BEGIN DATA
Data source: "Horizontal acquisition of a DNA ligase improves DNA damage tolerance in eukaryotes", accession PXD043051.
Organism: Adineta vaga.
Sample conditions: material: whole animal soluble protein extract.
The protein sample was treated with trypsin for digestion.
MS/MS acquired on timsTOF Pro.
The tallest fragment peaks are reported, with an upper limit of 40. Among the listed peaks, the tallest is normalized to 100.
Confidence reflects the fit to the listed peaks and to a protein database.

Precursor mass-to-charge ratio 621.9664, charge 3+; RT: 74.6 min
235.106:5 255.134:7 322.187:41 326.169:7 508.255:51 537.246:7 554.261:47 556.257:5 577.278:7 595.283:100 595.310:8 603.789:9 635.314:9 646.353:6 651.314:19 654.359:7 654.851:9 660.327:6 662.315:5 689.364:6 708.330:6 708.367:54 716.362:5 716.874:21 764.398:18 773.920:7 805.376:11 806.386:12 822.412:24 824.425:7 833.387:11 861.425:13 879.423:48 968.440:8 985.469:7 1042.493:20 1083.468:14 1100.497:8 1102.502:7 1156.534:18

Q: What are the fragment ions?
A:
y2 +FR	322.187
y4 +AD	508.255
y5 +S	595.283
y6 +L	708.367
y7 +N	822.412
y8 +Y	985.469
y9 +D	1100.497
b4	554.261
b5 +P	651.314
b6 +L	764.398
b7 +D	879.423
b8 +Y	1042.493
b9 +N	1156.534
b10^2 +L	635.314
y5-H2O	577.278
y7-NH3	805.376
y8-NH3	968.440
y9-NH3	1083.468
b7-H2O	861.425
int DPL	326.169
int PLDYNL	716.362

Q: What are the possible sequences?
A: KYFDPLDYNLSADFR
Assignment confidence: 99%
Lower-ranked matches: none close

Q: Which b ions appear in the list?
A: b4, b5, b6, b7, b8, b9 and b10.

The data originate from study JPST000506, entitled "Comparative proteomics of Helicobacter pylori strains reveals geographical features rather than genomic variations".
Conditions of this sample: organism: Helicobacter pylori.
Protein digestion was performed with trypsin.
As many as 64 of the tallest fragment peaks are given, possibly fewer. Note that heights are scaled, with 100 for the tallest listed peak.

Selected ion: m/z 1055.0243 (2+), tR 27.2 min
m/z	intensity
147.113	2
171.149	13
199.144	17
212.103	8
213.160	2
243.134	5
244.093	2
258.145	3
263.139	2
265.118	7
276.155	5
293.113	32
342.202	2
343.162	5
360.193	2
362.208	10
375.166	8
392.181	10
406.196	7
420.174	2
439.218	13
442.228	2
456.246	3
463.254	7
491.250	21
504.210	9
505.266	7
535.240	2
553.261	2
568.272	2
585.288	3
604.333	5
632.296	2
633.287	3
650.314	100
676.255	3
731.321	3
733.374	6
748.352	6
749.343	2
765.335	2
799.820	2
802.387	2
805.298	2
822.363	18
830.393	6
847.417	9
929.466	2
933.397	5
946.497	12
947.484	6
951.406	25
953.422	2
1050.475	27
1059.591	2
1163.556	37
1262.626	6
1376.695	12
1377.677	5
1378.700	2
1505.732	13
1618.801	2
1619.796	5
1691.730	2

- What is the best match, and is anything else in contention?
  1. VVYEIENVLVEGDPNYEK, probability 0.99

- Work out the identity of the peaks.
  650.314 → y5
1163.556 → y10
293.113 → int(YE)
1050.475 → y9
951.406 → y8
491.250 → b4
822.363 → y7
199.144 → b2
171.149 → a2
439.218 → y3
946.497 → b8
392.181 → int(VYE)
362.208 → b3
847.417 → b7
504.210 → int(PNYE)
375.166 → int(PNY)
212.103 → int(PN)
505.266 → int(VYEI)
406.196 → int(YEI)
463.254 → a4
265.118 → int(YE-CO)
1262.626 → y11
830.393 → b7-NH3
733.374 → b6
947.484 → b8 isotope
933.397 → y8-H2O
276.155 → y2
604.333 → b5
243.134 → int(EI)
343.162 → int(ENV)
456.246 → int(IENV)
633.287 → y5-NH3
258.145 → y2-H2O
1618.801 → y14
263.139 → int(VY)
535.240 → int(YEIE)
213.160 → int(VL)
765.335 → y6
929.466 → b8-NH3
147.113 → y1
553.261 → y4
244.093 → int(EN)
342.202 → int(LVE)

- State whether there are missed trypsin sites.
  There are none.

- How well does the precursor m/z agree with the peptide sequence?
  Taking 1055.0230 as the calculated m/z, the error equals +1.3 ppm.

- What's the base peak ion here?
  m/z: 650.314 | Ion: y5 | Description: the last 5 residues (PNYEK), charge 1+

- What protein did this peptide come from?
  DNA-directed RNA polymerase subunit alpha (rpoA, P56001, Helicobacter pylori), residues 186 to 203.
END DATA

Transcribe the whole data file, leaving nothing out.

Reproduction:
Data source: "Horizontal acquisition of a DNA ligase improves DNA damage tolerance in eukaryotes", accession PXD043051.
Organism: Adineta vaga.
Sample conditions: material: whole animal soluble protein extract.
The protein sample was treated with trypsin for digestion.
MS/MS acquired on timsTOF Pro.
The tallest fragment peaks are reported, with an upper limit of 40. Among the listed peaks, the tallest is normalized to 100.
Confidence reflects the fit to the listed peaks and to a protein database.

Precursor mass-to-charge ratio 621.9664, charge 3+; RT: 74.6 min
235.106:5 255.134:7 322.187:41 326.169:7 508.255:51 537.246:7 554.261:47 556.257:5 577.278:7 595.283:100 595.310:8 603.789:9 635.314:9 646.353:6 651.314:19 654.359:7 654.851:9 660.327:6 662.315:5 689.364:6 708.330:6 708.367:54 716.362:5 716.874:21 764.398:18 773.920:7 805.376:11 806.386:12 822.412:24 824.425:7 833.387:11 861.425:13 879.423:48 968.440:8 985.469:7 1042.493:20 1083.468:14 1100.497:8 1102.502:7 1156.534:18

Q: What are the fragment ions?
A:
y2 +FR	322.187
y4 +AD	508.255
y5 +S	595.283
y6 +L	708.367
y7 +N	822.412
y8 +Y	985.469
y9 +D	1100.497
b4	554.261
b5 +P	651.314
b6 +L	764.398
b7 +D	879.423
b8 +Y	1042.493
b9 +N	1156.534
b10^2 +L	635.314
y5-H2O	577.278
y7-NH3	805.376
y8-NH3	968.440
y9-NH3	1083.468
b7-H2O	861.425
int DPL	326.169
int PLDYNL	716.362

Q: What are the possible sequences?
A: KYFDPLDYNLSADFR
Assignment confidence: 99%
Lower-ranked matches: none close

Q: Which b ions appear in the list?
A: b4, b5, b6, b7, b8, b9 and b10.

The data originate from study JPST000506, entitled "Comparative proteomics of Helicobacter pylori strains reveals geographical features rather than genomic variations".
Conditions of this sample: organism: Helicobacter pylori.
Protein digestion was performed with trypsin.
As many as 64 of the tallest fragment peaks are given, possibly fewer. Note that heights are scaled, with 100 for the tallest listed peak.

Selected ion: m/z 1055.0243 (2+), tR 27.2 min
m/z	intensity
147.113	2
171.149	13
199.144	17
212.103	8
213.160	2
243.134	5
244.093	2
258.145	3
263.139	2
265.118	7
276.155	5
293.113	32
342.202	2
343.162	5
360.193	2
362.208	10
375.166	8
392.181	10
406.196	7
420.174	2
439.218	13
442.228	2
456.246	3
463.254	7
491.250	21
504.210	9
505.266	7
535.240	2
553.261	2
568.272	2
585.288	3
604.333	5
632.296	2
633.287	3
650.314	100
676.255	3
731.321	3
733.374	6
748.352	6
749.343	2
765.335	2
799.820	2
802.387	2
805.298	2
822.363	18
830.393	6
847.417	9
929.466	2
933.397	5
946.497	12
947.484	6
951.406	25
953.422	2
1050.475	27
1059.591	2
1163.556	37
1262.626	6
1376.695	12
1377.677	5
1378.700	2
1505.732	13
1618.801	2
1619.796	5
1691.730	2

- What is the best match, and is anything else in contention?
  1. VVYEIENVLVEGDPNYEK, probability 0.99

- Work out the identity of the peaks.
  650.314 → y5
1163.556 → y10
293.113 → int(YE)
1050.475 → y9
951.406 → y8
491.250 → b4
822.363 → y7
199.144 → b2
171.149 → a2
439.218 → y3
946.497 → b8
392.181 → int(VYE)
362.208 → b3
847.417 → b7
504.210 → int(PNYE)
375.166 → int(PNY)
212.103 → int(PN)
505.266 → int(VYEI)
406.196 → int(YEI)
463.254 → a4
265.118 → int(YE-CO)
1262.626 → y11
830.393 → b7-NH3
733.374 → b6
947.484 → b8 isotope
933.397 → y8-H2O
276.155 → y2
604.333 → b5
243.134 → int(EI)
343.162 → int(ENV)
456.246 → int(IENV)
633.287 → y5-NH3
258.145 → y2-H2O
1618.801 → y14
263.139 → int(VY)
535.240 → int(YEIE)
213.160 → int(VL)
765.335 → y6
929.466 → b8-NH3
147.113 → y1
553.261 → y4
244.093 → int(EN)
342.202 → int(LVE)

- State whether there are missed trypsin sites.
  There are none.

- How well does the precursor m/z agree with the peptide sequence?
  Taking 1055.0230 as the calculated m/z, the error equals +1.3 ppm.

- What's the base peak ion here?
  m/z: 650.314 | Ion: y5 | Description: the last 5 residues (PNYEK), charge 1+

- What protein did this peptide come from?
  DNA-directed RNA polymerase subunit alpha (rpoA, P56001, Helicobacter pylori), residues 186 to 203.